Of course, we keep whole cities from having the right to vote
The government faces being hauled before the European court of human rights unless it gives prisoners the right to vote as a matter of urgency.
The revelation comes as several law firms seek to launch claims on behalf of thousands of UK prisoners who are demanding compensation – estimated to be as much as £750 each – on the grounds they were illegally denied the right to vote at the last general election…
In March 2004, the ECHR ruled in Hirst v UK that the government’s blanket ban barring sentenced prisoners from voting was unlawful. But despite the ruling, the previous government continued to consult on the issue and failed to make it law.
The committee of ministers, the body that oversees European member states’ compliance with ECHR judgments, is to meet this week to discuss the UK’s failure to enfranchise prisoners following the ruling.
The committee will then issue a stark public reminder to the government that it must comply with the ruling immediately. If it refuses, the committee has the power to refer the question of whether the government has failed in its obligations to the ECHR, a move that would put Westminster on a collision course with the Strasbourg-based Council of Europe.
The clash would represent the culmination of months of mounting frustration on the part of the committee. In March it warned the UK must “rapidly adopt measures, of even an interim nature, to ensure the execution of the court’s judgment before the forthcoming general election”, otherwise the nationwide vote would be illegal…
Penal reformers say giving prisoners the vote is about restoring a fundamental human right that will confer a sense of responsibility and aid their rehabilitation.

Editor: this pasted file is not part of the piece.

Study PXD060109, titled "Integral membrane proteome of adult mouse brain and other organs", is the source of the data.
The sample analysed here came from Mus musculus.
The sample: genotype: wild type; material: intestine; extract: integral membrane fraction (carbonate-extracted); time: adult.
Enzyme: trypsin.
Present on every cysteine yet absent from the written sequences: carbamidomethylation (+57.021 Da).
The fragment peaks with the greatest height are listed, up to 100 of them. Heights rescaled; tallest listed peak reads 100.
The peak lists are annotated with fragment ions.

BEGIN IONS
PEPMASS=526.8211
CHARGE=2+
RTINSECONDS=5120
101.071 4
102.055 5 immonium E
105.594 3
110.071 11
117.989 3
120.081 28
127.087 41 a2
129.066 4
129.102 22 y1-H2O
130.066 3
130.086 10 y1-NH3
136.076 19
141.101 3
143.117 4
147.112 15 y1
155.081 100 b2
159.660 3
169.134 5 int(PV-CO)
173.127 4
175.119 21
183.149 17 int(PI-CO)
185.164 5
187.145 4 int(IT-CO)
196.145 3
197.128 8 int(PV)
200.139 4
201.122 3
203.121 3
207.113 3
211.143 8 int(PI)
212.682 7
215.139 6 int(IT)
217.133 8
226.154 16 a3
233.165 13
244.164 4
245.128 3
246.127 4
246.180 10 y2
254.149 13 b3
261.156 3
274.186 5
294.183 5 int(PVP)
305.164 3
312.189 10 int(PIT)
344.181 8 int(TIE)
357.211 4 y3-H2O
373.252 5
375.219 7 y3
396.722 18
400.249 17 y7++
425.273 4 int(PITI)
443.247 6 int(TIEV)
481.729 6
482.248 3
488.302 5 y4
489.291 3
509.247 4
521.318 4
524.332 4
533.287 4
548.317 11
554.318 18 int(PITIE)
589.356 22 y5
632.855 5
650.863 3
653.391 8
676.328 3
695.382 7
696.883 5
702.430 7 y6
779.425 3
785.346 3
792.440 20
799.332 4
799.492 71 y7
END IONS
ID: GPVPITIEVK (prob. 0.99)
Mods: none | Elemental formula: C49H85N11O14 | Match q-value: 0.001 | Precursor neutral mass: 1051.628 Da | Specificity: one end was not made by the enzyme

They point out that the UK is out of step with many other countries. Eighteen European countries have no restrictions on prisoners voting while in France and Germany a decision to disenfranchise a prisoner is left to the courts.
One of those moments of clarity that makes me pleased the United States needn’t follow the rulings of European politicians. And the ECHR is after all more of a political court than one concerned with constitutional and historic law.
Here in the States, serving a year-and-a-day is sufficient for disfranchising someone. Whether that needs to be varied or not would be a task for the sort of review that Euros seem to approach from the opposite direction. It is suggested that it would be beneficial in reducing recidivism – therefore it must be done. I’d rather see a bit of study on the subject, a stretch of practice and evaluation.
Though, the Brits dithering around under the leadership of Blair and Brown is no surprise. Democracy might have accidentally entered into the political equation.